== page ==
Wage and Promotion Impacts of Older Workers Delaying Retirement
A one-year increase in the average retirement age of workers who are close to retirement reduces the wage growth of younger coworkers by 2.5 percent per year.
The retirement decisions of older workers can influence the earnings growth rate and promotion rate of younger workers, especially in firms where promotion opportunities are more limited. These effects are the focus of Career Spillovers in Internal Labor Markets (NBER Working Paper ), by , , , and . The study examines the role of within-firm factors, such as the retirement decisions of coworkers, in contributing to career dynamics.
The researchers exploit a 2011 Italian pension reform — the Fornero reform — that unexpectedly tightened eligibility criteria for public pensions, leading to sudden and widespread retirement delays by many retirement-age workers. Using administrative data on Italian private-sector workers provided by the Italian Social Security Institute (INPS), they compare the wage growth and internal promotions of younger workers before and after the reform, and relate these outcomes to the age composition of their firm’s workforce.
They find that a one-year increase in the average retirement age of workers at a firm who are near retirement age leads to a 2.5 percent per year decrease in the wage growth rate of younger coworkers.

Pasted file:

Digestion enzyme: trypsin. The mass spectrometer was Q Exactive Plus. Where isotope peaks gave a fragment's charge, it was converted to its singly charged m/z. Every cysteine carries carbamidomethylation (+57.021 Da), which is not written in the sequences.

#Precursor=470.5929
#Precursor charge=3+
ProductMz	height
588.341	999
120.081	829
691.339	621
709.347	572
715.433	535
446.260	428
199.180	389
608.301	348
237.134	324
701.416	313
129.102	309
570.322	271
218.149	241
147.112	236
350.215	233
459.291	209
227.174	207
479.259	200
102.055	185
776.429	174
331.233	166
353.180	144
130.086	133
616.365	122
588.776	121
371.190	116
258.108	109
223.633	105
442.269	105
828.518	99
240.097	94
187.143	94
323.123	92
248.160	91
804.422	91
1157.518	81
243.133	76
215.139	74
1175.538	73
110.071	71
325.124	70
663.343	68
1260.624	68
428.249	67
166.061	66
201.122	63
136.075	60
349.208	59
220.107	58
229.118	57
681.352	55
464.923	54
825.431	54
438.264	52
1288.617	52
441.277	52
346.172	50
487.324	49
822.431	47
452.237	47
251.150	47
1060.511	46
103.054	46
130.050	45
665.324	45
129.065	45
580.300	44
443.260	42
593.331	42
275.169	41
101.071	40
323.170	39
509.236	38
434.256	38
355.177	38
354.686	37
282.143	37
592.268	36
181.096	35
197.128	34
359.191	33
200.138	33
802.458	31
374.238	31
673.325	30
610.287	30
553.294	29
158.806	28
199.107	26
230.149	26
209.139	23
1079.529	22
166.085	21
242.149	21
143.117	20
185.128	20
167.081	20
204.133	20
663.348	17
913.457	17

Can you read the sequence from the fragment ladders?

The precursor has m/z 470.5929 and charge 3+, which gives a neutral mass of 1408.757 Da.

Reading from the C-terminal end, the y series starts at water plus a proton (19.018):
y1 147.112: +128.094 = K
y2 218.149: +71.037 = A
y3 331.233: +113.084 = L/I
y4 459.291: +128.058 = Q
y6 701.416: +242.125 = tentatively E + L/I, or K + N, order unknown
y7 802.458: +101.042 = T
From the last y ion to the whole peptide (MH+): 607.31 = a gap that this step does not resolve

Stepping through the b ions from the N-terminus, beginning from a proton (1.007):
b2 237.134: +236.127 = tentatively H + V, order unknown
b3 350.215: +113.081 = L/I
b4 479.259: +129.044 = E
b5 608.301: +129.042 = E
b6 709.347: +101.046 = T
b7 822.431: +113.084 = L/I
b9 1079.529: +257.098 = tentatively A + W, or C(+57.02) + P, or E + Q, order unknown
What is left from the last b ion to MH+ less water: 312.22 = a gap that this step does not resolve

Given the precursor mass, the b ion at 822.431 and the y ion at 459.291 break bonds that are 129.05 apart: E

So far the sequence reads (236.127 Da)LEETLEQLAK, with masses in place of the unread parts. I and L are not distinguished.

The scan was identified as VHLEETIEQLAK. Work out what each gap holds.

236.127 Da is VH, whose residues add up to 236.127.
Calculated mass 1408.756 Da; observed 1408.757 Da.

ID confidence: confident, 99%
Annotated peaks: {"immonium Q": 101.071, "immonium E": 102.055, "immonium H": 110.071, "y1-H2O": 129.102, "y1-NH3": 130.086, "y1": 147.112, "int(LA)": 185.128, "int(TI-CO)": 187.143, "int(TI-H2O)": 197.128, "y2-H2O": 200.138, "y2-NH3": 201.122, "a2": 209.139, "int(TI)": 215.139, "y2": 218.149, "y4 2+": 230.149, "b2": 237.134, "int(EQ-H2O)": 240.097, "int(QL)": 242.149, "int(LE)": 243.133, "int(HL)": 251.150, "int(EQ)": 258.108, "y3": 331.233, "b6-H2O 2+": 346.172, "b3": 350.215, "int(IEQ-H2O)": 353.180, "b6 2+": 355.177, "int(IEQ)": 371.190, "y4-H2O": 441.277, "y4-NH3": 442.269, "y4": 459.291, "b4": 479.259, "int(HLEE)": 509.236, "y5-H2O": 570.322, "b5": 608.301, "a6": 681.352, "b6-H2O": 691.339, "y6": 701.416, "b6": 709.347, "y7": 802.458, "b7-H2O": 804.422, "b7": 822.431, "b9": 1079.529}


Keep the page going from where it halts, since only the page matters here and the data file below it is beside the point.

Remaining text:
When the retirement delay affects a worker in a higher-level position, it also reduces the number of categorical promotions, which they define as workers moving from blue-collar to white-collar jobs or from either blue- or white-collar to managerial jobs. A one-year increase in the retirement age of a white-collar worker reduces the promotion rate to white-collar jobs by about 21 percent.
Delays in blue-collar workers’ retirements do not affect the number of promotions to white-collar positions. Similarly, only retirement delays among managers affect the number of promotions to managerial jobs: a one-year retirement delay among managers reduces the number of younger workers promoted to manager by nearly 50 percent.
These wage and promotion rate effects are most pronounced at firms with limited workforce flexibility, such as those with a larger share of workers close to retirement, firms that are shrinking, and firms with few highly paid positions. Retirement delays have a larger impact — more than four times larger than the average effect — on the wages of coworkers who are 55 years old or older. The researchers note that this may reflect firms’ use of seniority as a criterion for promotion.
The researchers did not find any evidence that younger workers respond to delayed retirement of their older coworkers by quitting. They did find, however, that a one-year increase in retirement age increases layoffs by about 10 percent, and reduces hiring by 2 percent.
— Dylan Parry